The common signature of the dominant Modernist legacy is a contempt for recognition of context and celebration of craft as pandering to lazy “vernacular” cliches that mongrelize genius. Even the whiff of precedent can be seen as sell-out.

Zaha Hadid is the human personification of architectural ascendance in the world today. Her conceptual work led to veneration, veneration led to commissions, commissions led to awards and more commissions, and along the way, ideas became built. Now, once again she has to defend a design. Not because its dissociative from gravity, buildability or any context, but simply because it’s clearly allusive to something other than itself.

The FIFA World Cup will be played in Qatar in 2022. Hadid has created a design (above) that by any definition is biomorphic, and by implication vaginal. The Hadid response to Time is outrage over the notation of the building’s obvious capacity to be viewed as referential: “Its really embarrassing they came up with this…That’s ridiculous.” She plays a gender card too: “Honestly, if a man had done this…”

Truth be told male architects have had to address their maleness in relationship to the skyscrapers they design, so while sexist, the allusion to anatomical realities of a designer’s inspiration is not anti-woman. Also true is that all buildings convey allusions they cannot control. More intellectually legitimate would be the building’s allusiveness to the work of  Santiago Calatrava:calatava

Whether you like the aesthetics of any given building or not the millions of other structures and cultural realities that envelope any object are part of how it’s viewed. Absent imitation, it’s absurd to denigrate any allusion, implication or reference that anything has for another as devaluing its embodied creativity.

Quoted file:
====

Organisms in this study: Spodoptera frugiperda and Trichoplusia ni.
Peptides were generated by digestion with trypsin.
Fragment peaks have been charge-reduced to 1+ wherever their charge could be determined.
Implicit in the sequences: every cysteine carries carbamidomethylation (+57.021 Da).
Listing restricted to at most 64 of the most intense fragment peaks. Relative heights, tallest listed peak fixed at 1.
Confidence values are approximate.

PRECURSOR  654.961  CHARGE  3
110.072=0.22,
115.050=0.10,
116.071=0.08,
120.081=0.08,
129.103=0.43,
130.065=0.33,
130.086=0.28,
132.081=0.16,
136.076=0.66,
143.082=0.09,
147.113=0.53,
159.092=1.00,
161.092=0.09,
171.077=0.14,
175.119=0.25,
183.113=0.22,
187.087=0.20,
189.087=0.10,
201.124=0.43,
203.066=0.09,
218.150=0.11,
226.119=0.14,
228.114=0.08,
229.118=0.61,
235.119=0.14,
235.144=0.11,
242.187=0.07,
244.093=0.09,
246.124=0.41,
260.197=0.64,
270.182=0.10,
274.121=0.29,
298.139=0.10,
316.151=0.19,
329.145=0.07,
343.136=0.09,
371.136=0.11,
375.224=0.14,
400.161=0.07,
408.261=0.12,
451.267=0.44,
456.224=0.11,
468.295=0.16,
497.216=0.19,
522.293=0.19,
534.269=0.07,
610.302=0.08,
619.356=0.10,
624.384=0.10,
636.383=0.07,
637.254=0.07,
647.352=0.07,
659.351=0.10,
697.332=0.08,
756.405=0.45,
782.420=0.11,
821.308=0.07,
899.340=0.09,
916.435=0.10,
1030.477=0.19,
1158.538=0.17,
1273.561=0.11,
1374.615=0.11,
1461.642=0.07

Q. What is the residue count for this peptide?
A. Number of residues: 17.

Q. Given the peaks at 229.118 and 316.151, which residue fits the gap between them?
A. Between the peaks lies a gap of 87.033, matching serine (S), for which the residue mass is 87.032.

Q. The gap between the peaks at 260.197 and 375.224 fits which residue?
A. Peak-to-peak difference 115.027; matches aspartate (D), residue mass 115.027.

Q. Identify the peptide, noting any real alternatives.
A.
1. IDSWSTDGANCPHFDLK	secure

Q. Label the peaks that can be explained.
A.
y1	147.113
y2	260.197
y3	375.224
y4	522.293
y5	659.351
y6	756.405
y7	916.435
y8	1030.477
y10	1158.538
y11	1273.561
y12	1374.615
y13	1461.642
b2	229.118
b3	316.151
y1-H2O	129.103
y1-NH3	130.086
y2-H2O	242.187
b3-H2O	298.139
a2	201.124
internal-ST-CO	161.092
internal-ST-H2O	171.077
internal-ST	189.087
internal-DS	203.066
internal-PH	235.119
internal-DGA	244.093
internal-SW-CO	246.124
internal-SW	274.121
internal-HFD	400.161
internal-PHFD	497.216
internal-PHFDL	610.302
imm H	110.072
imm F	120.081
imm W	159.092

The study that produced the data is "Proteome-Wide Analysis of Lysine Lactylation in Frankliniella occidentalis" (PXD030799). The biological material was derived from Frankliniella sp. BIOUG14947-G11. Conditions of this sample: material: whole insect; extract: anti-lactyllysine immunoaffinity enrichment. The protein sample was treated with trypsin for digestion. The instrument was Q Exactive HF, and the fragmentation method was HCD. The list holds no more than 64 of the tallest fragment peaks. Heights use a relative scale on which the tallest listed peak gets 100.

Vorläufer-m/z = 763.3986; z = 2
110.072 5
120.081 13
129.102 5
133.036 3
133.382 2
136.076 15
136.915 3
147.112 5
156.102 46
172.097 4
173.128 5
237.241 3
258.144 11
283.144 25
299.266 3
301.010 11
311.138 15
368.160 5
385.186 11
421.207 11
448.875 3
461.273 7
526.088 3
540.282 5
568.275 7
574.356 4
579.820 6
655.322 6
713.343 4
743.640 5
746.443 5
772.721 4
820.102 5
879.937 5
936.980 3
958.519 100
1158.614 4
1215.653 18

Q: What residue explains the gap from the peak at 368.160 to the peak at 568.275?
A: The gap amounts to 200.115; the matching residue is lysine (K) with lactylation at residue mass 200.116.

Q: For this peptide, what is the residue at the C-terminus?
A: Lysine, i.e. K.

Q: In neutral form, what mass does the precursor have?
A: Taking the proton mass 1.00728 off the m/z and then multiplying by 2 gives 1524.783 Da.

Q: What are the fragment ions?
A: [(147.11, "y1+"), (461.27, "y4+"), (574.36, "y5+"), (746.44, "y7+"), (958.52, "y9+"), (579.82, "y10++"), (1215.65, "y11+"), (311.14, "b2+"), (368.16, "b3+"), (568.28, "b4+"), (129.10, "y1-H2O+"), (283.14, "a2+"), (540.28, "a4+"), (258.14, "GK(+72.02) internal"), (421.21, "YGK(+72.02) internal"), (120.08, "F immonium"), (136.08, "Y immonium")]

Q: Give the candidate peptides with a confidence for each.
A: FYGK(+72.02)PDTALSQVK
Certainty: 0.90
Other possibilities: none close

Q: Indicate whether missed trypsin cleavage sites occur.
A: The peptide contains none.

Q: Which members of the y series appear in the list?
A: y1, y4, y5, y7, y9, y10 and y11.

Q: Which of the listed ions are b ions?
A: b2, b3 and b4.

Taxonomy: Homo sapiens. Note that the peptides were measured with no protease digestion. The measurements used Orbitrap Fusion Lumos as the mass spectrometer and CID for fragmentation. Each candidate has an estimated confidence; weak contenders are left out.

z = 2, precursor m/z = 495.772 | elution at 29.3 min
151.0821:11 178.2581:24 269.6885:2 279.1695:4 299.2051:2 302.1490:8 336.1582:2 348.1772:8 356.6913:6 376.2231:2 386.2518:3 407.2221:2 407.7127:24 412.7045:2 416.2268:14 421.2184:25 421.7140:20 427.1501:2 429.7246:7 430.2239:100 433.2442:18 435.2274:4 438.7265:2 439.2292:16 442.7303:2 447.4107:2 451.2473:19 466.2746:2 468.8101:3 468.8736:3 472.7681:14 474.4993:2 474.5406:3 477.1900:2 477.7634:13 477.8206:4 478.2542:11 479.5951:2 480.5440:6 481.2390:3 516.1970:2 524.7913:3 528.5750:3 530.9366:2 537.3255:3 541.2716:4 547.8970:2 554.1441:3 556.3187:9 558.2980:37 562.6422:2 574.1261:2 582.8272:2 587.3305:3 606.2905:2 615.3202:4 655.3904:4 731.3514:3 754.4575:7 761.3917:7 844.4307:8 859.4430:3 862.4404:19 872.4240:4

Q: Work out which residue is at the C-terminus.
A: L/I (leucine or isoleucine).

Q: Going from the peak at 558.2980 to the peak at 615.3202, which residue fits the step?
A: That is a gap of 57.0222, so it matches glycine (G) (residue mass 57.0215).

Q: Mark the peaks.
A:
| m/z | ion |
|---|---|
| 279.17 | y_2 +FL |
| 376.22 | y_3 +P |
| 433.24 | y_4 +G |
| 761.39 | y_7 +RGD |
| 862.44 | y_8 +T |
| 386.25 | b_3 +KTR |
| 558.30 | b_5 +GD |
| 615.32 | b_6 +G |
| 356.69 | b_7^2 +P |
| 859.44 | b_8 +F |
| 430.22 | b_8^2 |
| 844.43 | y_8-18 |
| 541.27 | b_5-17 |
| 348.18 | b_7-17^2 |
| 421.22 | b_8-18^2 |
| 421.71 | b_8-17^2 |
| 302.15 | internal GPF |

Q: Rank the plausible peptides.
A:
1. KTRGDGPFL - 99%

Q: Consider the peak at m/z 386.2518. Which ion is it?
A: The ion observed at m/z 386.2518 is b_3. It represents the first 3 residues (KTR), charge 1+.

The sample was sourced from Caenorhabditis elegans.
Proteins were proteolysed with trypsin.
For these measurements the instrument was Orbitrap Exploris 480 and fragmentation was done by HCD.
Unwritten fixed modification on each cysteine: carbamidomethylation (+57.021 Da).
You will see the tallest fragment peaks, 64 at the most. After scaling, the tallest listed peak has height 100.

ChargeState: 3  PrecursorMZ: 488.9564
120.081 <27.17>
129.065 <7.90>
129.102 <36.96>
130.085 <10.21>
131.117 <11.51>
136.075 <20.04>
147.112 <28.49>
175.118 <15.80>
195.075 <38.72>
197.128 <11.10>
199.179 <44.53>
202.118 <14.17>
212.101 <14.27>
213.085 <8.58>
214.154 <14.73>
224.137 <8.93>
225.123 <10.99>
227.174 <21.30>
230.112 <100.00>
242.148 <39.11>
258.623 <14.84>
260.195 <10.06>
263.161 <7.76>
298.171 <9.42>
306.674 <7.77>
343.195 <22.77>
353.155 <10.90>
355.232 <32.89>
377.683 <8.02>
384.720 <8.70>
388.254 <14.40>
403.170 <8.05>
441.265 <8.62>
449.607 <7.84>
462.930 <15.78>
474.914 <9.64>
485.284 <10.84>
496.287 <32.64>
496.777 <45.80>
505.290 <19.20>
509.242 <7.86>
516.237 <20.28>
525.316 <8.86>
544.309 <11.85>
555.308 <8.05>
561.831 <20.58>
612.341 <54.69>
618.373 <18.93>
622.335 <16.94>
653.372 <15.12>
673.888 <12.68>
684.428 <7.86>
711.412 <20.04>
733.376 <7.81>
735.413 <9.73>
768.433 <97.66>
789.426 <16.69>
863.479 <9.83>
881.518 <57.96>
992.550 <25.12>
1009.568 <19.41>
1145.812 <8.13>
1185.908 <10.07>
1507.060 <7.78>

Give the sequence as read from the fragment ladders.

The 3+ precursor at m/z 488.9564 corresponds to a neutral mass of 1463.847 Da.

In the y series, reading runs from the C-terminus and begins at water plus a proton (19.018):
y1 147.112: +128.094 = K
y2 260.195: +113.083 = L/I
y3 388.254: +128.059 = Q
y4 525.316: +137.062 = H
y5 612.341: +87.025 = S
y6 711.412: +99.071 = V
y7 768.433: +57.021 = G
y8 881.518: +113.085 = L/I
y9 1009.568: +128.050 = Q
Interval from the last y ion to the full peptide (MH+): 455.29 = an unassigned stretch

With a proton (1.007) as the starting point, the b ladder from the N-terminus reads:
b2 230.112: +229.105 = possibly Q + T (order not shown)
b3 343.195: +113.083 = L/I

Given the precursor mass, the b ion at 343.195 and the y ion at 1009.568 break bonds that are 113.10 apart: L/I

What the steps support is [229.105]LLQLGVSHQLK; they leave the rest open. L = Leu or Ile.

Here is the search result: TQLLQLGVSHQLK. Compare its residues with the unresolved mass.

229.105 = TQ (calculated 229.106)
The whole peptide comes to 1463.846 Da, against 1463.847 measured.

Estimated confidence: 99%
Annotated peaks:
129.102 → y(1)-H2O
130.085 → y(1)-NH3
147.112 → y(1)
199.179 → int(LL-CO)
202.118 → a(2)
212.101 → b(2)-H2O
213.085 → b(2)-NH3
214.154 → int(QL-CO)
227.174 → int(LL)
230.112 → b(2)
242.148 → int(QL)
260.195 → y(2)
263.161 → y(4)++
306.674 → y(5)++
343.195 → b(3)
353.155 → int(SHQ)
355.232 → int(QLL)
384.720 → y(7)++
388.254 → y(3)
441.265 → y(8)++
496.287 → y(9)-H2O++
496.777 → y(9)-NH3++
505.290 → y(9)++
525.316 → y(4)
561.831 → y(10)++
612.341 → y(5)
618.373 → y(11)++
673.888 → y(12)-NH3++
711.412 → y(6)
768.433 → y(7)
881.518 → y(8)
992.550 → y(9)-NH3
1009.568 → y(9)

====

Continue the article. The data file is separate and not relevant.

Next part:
Loyalty oaths can be assertive or defensive. Orthodoxy and canon both assert and pre-empt. But when work that is canonically based in a model of innovative purity has to fend off charges of precedence, allusion, or more heretically, imitation the allure of fundamentalist innovation – it’s obvious New-ness is not obvious.

Truth be told, The New is always born of, and in and with The Old. To eschew any relationship with any entity other than the brain of the creator is beating against the ultimate tide: reality. Even theoretical subatomic physics has to register with the laws of gravity. The most rarified poetry has words. The Newest Music uses some instrument. Art has to be perceived to be appreciated – and the media of all creation has the baggage of this world, not a conceptual one.

When the creator efforts the unprecedented, the media is part of the message, and the media is of this world. If it quacks like a duck, looks like a cigar, or walks like an Egyptian whatever you have created lives in this place and experiences the time of its realization and the out years after – like it or not.

Sometimes a stadium is a vagina to some people, no matter how much you argue that it shouldn’t.6a00e55290e7c4883301675ea7fd66970b-500wi